Work-from-home scams

Having a paying work-from-home job might be particularly appealing during the COVID-19 outbreak. But be on your guard!

Fraudsters are soliciting job seekers on sites like LinkedIn, Facebook, Craigslist and Kijiji. The offers may seem very realistic and may come from both known and unknown companies, including financial institutions.

To make their offers appear legitimate, the fraudsters may ask you to complete employment, income tax or access to personal and banking information forms. They might even interview you via videoconference or text messaging.

After you get the job, the fraudsters will ask you to use your own bank account during the probationary period for security reasons. They’ll tell you that you can use the company’s accounts after your probationary period is over and trust has been established.

The fraudsters will wire money to your bank account or send you a cheque for you to deposit. You’ll then be required to transfer the amount, minus your commission, to a third-party account, often in cryptocurrency.

Not long afterward, you’ll receive a message from your financial institution notifying you that the cheque or transfer was NSF. You won’t be able to recover the money you transferred to the third-party account.

Your efforts to contact your new “employer” and get an explanation will be unsuccessful. After doing some checks, you’ll realize that the company doesn’t exist or never offered the position.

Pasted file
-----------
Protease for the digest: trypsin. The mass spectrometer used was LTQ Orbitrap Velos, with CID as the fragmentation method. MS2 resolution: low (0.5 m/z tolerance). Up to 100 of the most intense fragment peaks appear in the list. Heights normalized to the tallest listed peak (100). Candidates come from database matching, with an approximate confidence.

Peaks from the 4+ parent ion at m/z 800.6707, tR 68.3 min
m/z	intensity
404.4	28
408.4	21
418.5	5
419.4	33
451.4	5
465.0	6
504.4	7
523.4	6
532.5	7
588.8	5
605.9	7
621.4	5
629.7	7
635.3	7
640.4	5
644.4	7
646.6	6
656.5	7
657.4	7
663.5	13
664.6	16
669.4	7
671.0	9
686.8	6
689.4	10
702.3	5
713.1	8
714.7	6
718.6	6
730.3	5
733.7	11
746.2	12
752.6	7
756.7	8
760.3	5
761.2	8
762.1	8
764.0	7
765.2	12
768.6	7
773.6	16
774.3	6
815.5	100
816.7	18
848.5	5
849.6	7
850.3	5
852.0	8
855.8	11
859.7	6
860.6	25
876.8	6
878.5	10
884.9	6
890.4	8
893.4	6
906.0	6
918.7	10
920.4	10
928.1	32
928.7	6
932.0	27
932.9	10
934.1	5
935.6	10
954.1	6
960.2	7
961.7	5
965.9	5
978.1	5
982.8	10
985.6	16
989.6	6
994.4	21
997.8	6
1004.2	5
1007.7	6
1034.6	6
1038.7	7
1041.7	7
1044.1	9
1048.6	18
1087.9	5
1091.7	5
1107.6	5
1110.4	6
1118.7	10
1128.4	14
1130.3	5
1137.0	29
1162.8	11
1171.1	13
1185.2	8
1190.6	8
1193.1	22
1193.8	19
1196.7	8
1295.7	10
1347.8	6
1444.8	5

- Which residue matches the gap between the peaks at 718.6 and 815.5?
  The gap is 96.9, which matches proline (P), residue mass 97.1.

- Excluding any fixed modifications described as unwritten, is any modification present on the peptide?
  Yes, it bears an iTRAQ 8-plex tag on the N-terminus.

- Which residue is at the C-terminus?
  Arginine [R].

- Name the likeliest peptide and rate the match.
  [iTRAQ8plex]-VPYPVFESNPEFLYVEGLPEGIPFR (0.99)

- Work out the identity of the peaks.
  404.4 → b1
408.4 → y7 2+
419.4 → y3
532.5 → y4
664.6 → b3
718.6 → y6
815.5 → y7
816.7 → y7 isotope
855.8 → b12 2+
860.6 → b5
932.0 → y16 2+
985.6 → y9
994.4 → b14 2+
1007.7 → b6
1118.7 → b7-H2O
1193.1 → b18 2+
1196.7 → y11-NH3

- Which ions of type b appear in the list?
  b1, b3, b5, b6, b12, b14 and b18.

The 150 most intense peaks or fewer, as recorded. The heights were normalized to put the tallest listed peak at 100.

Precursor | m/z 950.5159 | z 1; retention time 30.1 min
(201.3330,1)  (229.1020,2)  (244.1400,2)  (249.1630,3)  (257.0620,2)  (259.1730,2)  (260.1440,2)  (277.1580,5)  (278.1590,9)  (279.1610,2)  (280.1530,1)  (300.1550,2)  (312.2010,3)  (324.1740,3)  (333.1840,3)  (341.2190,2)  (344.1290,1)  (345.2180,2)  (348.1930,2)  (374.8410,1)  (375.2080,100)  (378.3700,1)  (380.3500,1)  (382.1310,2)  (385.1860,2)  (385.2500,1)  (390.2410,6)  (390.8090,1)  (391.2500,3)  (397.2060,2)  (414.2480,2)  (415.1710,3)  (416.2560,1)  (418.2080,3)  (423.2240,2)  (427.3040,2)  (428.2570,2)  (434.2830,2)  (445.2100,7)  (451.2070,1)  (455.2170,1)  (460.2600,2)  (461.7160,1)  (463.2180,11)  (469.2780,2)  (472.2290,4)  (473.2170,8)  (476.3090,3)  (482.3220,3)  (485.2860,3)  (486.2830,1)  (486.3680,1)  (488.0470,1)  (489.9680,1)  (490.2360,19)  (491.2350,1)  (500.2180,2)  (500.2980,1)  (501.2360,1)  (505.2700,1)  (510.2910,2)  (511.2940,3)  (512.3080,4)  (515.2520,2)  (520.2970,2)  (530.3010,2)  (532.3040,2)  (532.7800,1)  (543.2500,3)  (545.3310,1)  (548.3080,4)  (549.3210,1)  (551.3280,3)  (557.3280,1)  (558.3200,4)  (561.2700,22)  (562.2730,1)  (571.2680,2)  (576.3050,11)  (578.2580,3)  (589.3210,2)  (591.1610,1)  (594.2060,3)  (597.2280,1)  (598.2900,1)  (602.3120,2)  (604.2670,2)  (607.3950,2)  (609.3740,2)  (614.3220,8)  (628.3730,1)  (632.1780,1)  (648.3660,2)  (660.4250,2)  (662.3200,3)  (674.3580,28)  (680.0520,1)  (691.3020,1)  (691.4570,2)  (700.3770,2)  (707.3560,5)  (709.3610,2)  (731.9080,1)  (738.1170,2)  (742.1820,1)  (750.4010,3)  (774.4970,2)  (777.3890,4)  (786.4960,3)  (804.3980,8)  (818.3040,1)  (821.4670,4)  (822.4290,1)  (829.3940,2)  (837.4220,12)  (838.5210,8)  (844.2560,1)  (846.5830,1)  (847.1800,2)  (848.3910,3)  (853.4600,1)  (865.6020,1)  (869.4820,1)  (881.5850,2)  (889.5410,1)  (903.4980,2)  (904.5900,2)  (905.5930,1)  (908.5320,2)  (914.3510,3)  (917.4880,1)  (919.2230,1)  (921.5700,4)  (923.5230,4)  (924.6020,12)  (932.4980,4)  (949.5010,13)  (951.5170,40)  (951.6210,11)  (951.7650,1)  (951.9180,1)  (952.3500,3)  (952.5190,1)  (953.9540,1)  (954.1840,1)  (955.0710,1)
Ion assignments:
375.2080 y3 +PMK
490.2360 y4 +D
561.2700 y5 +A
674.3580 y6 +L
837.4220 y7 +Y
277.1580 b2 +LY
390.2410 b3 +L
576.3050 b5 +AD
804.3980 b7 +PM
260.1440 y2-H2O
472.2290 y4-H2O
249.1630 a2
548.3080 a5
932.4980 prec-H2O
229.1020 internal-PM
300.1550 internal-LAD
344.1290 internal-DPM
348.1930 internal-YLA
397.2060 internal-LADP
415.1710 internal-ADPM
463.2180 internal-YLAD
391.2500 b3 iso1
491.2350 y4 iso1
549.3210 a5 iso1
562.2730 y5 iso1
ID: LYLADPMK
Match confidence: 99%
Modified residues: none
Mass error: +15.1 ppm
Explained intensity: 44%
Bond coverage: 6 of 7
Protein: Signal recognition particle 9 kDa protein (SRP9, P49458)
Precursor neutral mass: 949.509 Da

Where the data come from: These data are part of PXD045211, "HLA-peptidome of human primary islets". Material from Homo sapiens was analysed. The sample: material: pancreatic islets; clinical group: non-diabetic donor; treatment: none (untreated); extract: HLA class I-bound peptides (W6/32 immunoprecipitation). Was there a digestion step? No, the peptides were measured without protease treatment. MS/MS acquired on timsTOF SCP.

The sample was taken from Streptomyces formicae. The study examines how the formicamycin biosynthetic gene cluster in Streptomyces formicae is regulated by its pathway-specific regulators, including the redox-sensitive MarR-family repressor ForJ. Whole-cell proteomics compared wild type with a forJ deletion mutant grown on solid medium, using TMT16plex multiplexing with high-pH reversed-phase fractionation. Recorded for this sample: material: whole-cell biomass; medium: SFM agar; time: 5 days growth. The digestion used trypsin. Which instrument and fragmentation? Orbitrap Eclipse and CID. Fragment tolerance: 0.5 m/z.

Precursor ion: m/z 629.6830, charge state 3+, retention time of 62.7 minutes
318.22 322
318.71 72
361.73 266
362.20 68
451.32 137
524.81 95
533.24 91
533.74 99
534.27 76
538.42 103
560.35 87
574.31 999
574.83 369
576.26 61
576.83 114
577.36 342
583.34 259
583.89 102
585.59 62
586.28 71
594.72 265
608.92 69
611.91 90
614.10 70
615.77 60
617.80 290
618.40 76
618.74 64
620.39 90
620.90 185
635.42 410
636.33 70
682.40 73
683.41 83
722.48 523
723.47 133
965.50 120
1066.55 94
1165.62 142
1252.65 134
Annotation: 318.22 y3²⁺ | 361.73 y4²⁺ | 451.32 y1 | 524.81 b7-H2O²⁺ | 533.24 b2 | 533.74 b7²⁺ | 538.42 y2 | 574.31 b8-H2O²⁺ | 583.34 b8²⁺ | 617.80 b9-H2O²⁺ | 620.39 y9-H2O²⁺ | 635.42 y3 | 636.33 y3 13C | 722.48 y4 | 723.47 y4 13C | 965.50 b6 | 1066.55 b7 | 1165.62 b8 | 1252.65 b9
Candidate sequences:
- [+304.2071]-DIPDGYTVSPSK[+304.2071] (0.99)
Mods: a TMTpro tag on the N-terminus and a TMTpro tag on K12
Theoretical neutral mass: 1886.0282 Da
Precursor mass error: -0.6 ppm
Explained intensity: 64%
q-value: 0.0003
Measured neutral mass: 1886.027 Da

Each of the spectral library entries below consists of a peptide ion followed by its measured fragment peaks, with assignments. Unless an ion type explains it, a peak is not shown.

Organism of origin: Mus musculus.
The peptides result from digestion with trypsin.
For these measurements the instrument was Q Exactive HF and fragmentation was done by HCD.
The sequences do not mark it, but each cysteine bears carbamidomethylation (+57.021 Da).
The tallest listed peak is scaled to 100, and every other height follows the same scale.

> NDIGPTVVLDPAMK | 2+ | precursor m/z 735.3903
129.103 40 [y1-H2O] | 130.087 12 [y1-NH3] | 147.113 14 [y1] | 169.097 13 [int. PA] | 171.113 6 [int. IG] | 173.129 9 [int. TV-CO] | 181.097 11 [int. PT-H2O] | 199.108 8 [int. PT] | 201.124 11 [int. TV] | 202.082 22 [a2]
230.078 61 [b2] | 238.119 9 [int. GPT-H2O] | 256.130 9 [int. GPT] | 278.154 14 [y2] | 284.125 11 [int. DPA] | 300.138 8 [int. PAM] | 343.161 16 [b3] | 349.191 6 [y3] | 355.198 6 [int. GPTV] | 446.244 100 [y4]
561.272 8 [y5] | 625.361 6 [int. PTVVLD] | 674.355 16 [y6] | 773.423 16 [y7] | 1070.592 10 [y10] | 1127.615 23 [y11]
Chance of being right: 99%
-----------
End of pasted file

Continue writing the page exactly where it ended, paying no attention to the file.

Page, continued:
To avoid this type of fraud:

  • Be careful if you are guaranteed a higher salary than you are usually offered, for a job that seems very simple. When it’s too good to be true… it probably is!
  • Avoid accepting offers that are too good to be true - they are usually false.
  • Be careful if the recruiter asks you to deposit payments to your bank account in order to then transfer them somewhere else.
  • Be careful if the recruiter sends e-mails from a Gmail, Yahoo or Hotmail account
  • Be careful if the recruiter asks you for personal and banking information even before confirming that you’ve been hired
  • Before accepting a job, research the company to make sure it exists. Even if the company is known, check its official website and contact its human resources department to ask for information about the job and confirm that it actually exists.
End of the insight